In a video accessed by the writer, a crowd is seen chanting Bharat Mata Ki Jai with saffron flags and they are burning an effigy. Written on it in Bengali is Mumtaz Beghum (as part of Hindutva propaganda, Mamata Banerjee is said to have converted to Islam and this is the name attributed to her).
It needs to be noted here there was no reported case of serious injuries or casualty by Tuesday afternoon, when paramilitary forces were employed after footage of the riot went viral along with the public spat between the governor and the CM.
Kartik Ghosh, 65, who succumbed to multiple stabbing injuries on Thursday was wounded in a scuffle on Wednesday between TMC workers (presumably Muslims) and BJP workers. Earlier, on Tuesday, a police officer was injured in an attack by BJP supporters who blocked an arterial road in protest of the attack on property belonging to Hindus.
There are also reports of vandalism of several local offices of the TMC by Hindutva workers. Several Muslims have also got injured in the following days, and at least six of them have been shifted to PG Hospital in Kolkata.
Sangh Parivar’s dream of capturing Bengal
Baduria may have grabbed national headlines on Tuesday, but efforts were on for weeks to fuel tension there. Some local media had earlier reported that Pakistan’s flag was hoisted in the area on the occasion of Eid, although it was a green flag that many Muslim groups use in religious processions. Clearly, the area has been on the radar of Hindutva forces for some time now.
When there is a communal flare-up, one would expect a responsible political party to maturely try to control the situation. The Sangh Parivar, however, thrives on what Paul Brass had called “institutionalised riot system” (IRS).
There has been a direct co-relation between BJP’s electoral success and communal tension across the country. The BJP IT cell and several other Hindutva affiliates spread all sorts of rumours and propaganda on social media.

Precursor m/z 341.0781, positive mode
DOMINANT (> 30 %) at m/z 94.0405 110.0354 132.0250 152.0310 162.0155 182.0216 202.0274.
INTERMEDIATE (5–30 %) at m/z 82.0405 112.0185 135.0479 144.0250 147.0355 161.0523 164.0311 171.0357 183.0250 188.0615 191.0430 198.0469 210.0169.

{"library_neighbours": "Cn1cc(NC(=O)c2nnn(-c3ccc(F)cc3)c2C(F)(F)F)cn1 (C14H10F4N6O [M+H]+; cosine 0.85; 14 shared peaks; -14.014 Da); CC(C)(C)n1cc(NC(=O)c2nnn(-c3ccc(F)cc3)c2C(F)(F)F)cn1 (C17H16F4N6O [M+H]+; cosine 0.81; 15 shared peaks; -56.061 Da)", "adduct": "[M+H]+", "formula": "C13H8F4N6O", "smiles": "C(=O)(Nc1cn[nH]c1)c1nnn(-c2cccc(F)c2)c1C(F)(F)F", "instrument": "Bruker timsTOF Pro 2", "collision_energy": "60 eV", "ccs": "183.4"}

There has been a direct co-relation between BJP’s electoral success and communal tension across the country.
One organisation whose name has cropped up in Bengal in every communal tension recently is the Hindu Samhati, a Hindutva affiliate, and its founder Tapan Ghosh, who is famous for writing provocative statements on Facebook. On Thursday, the state government banned both the Hindu Samhati and AIMIM from holding any rallies in the riot-hit region.
According to some reports, videos of roughly two hours’ duration were compiled by Hindutva workers and many were uploaded on YouTube. A YouTube channel named HINDU Nationalist, for example, uploaded several videos that got thousands of hits but were later blocked.
Videos soon started circulating on WhatsApp. In one such video, a young man was riding pillion on a bike as he was recording videos on alleged “Hindu plight”.
Presumably after state BJP leaders met the governor and showed the videos, he had called the chief minister. The governor has publicly been called by a BJP secretary as a “dedicated soldier” of “Modi Vahini”.
Rumours of rapes and murders, attacks on temples, etc. were spread fast on social media. When they could not find real videos of attacks (except of a huge crowd shouting slogans and charred vehicles and properties), the BJP troll army did not even shy away from using shots from a Bhojpuri film to present it as an attempted case of rape.
Alt News has also unearthed a few other photos circulating on social media, particularly one presented as parents of the young boy who wrote the Facebook post as severely beaten (without research though, as the young boy’s mother passed away long ago).
A photo was circulated on social media of the “parents” of the young boy who wrote the Facebook post, and showing them as severely beaten, even though the boy’s mother passed away long ago.